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Riis: Contador's attack was not planned

Alberto Contador (Saxo Bank) silenced his critics

Alberto Contador (Saxo Bank) silenced his critics (Image credit: Bettini Photo)

Saxo Bank-SunGard manager Bjarne Riis revealed that Alberto Contador's late attack on stage 8 of the Giro d'Italia was not premeditated and dismissed the idea that Contador had landed psychological blow to his rivals’ morale in Tropea.

In the closing kilometres of the stage, as the peloton tackled the twisting, rolling roads along the coast to the finish, the Saxo Bank squad massed to the front, but Riis was adamant that their intention was simply to keep Contador out of trouble in a potentially treacherous finale.

"It was not planned to do something," Riis told Cyclingnews at the finish. "The plan was to bring him to the last 3-4km at the front to stay safe. But you know Alberto, when the opportunity is there, he goes, he takes it. At the start that was not the plan, but when the opportunity is there, you go, you have to take it."

On Friday's stage to Montevergine, Contador showed little interest in contesting the stage victory, and was content to follow in the wheels as Michele Scarponi (Lampre-ISD) and Roman Kreuziger (Astana) sprinted for the bonus seconds. Riis denied that Contador's move on stage 8 was a sign that he was disappointed with his showing on the previous day.

"Yesterday was special and the climb was not that hard. He just decided to follow," Riis said. "Normally he would have decided to follow today too, but when the opportunity is there you take it."

No psychological warfare

Although Contador fell just short of catching winner Oscar Gatto (Farnese Vini-Neri Sottoli) before the line, he gained five seconds on the peloton as well as an additional 12-second time bonus, which moved him ahead of Scarponi and Vincenzo Nibali (Liquigas-Cannondale) in the overall standings. He is now fifth, 13 seconds behind Pieter Weening (Rabobank).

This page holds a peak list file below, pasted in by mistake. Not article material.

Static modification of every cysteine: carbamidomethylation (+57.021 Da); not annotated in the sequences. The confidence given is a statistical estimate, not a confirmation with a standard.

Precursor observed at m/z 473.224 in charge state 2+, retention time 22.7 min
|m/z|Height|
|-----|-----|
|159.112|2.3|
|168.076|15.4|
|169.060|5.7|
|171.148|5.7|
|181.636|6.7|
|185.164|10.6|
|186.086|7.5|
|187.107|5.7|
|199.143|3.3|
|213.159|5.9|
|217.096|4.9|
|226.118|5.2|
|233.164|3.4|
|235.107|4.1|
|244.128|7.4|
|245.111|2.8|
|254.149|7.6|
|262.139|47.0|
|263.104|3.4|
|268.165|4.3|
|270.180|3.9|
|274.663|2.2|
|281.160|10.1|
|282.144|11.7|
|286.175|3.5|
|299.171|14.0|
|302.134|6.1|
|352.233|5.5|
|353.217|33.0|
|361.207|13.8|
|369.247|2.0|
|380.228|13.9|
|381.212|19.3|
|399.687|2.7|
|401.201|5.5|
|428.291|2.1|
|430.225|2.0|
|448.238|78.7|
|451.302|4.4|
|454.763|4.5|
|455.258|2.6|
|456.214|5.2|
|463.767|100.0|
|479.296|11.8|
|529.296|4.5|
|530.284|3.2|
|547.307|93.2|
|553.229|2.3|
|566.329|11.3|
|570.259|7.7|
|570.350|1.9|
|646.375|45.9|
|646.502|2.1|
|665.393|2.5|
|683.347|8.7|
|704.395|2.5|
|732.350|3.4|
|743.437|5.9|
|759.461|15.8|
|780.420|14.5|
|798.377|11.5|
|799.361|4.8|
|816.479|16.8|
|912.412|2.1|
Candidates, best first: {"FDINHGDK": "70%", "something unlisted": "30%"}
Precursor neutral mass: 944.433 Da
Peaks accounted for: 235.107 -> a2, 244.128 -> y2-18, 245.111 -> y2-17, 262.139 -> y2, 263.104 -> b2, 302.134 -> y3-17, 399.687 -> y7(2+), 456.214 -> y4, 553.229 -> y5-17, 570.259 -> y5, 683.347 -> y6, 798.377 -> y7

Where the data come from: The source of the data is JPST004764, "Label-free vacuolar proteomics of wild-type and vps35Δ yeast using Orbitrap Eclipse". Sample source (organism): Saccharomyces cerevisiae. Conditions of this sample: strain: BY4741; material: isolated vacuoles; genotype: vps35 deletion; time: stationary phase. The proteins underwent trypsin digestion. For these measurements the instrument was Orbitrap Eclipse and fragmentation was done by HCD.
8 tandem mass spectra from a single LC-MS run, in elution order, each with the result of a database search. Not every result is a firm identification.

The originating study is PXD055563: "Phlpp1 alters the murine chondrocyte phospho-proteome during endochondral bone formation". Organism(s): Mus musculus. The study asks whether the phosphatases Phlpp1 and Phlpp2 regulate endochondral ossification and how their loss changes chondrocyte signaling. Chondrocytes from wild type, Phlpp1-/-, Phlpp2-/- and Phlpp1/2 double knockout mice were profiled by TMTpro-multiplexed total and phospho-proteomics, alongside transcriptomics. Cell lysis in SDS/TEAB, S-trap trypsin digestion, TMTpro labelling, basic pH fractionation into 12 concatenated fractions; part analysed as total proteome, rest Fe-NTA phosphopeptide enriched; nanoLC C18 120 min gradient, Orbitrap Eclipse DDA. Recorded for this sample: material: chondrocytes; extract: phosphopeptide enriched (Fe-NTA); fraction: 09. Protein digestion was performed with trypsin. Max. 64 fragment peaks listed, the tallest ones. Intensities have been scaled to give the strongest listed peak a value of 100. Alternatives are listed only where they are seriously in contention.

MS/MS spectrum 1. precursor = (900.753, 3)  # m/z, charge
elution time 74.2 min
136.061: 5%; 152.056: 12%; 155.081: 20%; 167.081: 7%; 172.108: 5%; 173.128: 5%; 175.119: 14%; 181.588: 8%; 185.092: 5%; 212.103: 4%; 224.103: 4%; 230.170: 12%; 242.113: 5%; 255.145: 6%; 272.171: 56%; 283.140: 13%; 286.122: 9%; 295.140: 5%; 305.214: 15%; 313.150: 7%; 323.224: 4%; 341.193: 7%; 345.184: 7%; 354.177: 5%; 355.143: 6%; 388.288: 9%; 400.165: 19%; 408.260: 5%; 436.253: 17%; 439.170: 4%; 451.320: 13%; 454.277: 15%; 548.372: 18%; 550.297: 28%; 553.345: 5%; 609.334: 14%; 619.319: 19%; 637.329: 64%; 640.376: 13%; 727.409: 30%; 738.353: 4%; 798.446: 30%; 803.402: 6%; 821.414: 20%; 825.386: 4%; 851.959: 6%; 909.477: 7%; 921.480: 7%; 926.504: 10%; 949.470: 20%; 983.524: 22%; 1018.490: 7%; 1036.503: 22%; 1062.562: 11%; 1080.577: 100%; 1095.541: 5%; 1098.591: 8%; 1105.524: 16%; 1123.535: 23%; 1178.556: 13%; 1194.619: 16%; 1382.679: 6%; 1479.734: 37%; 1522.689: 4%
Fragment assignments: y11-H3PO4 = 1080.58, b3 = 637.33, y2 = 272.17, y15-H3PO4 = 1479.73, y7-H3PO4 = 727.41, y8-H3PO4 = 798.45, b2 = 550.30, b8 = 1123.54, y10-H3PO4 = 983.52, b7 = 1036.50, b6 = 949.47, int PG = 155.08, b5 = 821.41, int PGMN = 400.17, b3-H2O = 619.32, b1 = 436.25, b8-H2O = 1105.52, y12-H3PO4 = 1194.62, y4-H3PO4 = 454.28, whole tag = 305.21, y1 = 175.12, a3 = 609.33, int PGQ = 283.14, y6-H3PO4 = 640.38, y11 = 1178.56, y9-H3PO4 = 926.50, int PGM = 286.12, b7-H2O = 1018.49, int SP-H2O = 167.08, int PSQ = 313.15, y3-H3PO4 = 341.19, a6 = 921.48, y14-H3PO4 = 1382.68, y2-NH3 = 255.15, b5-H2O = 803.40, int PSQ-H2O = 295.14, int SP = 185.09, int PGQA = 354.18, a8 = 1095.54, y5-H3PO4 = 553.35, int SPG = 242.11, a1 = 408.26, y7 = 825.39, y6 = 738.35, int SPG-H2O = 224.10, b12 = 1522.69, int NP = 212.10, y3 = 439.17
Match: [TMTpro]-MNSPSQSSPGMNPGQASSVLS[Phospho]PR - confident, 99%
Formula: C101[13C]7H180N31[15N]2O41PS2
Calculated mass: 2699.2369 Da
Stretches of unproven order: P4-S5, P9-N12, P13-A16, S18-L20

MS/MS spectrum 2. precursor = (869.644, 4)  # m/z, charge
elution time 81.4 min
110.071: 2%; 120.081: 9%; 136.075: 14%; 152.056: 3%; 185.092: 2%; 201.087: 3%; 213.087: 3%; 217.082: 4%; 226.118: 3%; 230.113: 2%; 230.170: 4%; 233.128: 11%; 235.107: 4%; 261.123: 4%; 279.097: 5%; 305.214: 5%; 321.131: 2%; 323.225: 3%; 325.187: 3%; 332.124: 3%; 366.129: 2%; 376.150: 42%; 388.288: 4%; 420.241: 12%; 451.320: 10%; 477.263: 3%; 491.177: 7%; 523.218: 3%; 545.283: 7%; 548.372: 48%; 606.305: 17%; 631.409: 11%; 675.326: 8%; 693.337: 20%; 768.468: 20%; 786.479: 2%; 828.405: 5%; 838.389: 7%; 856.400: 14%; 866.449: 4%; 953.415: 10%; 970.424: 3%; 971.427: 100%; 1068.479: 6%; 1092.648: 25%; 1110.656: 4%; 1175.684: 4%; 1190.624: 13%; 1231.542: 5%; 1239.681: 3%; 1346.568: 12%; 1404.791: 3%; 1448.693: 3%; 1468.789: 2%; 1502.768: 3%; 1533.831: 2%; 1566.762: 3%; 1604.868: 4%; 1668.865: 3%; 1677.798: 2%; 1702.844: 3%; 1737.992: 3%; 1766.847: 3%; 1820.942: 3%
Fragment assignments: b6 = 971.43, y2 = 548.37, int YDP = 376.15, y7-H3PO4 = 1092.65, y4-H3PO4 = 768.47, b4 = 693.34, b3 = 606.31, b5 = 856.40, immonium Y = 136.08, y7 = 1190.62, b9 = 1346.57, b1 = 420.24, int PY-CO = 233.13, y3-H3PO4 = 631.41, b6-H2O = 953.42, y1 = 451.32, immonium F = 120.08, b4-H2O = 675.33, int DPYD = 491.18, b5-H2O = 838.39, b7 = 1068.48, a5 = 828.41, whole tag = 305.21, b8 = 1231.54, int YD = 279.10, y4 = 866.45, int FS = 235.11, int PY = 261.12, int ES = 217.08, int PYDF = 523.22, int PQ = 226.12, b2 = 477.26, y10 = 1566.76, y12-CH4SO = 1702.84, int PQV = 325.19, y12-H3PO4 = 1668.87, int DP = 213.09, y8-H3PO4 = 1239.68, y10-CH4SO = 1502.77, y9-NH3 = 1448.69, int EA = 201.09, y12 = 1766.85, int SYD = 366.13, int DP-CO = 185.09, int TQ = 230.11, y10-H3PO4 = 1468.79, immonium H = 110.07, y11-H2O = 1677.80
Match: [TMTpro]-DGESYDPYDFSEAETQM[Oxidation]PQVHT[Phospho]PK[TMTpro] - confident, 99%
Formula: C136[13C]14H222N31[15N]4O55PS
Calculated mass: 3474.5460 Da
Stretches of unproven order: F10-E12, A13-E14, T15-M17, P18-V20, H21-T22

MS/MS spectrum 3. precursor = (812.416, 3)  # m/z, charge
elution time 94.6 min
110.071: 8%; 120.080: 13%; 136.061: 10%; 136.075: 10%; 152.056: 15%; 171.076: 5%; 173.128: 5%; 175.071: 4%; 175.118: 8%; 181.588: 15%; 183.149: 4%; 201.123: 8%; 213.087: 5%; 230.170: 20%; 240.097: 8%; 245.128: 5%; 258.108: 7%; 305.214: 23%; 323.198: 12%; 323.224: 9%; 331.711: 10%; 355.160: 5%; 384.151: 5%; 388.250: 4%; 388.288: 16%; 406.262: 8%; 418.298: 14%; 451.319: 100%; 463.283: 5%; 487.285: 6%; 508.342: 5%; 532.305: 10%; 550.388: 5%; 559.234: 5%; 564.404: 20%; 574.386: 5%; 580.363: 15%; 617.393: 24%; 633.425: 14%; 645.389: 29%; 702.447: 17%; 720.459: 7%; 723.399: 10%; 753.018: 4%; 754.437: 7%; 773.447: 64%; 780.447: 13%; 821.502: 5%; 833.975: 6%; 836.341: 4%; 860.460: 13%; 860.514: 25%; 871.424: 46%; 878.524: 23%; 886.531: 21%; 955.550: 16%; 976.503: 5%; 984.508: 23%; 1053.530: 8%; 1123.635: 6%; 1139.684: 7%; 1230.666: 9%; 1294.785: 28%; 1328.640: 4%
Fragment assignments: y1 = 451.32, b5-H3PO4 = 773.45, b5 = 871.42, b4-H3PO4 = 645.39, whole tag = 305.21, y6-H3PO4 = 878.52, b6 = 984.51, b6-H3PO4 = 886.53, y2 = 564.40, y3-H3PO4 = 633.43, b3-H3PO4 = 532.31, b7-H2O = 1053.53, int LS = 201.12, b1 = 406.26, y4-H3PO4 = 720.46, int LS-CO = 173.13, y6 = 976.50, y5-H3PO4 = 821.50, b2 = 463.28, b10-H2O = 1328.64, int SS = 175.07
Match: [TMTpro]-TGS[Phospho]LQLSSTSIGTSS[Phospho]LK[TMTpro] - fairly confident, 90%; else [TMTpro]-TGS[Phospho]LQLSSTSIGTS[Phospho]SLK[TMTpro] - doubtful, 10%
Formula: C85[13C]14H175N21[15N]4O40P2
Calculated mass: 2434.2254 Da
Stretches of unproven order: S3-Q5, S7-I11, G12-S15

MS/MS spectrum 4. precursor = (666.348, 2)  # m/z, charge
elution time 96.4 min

There were shades of Miguel Indurain's famous ambush on the road to Liège at the 1995 Tour de France when Contador made his acceleration in Tropea, but Riis rejected the idea that he was engaging in psychological warfare with his rivals. Riis also dismissed the notion that Contador was seeking to reassure himself of his form.

"I think he knows how strong he is," Riis dead-panned. "He doesn't have to show it here."

One place where Contador may indeed have to show his strength is on the slopes of Mount Etna on Sunday, and Riis acknowledged that stage 9 would be the first major rendezvous of the race.

"I think it's obvious it's another stage tomorrow," he said cagily. "It's a harder climb than yesterday (Montevergine di Mercogliano), where there was a big group. For sure there will be more of a selection."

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Barry Ryan

Barry Ryan is European Editor at Cyclingnews. He has covered professional cycling since 2010, reporting from the Tour de France, Giro d’Italia and events from Argentina to Japan. His writing has appeared in The Independent, Procycling and Cycling Plus. He is the author of The Ascent: Sean Kelly, Stephen Roche and the Rise of Irish Cycling’s Golden Generation (opens in new tab), published by Gill Books.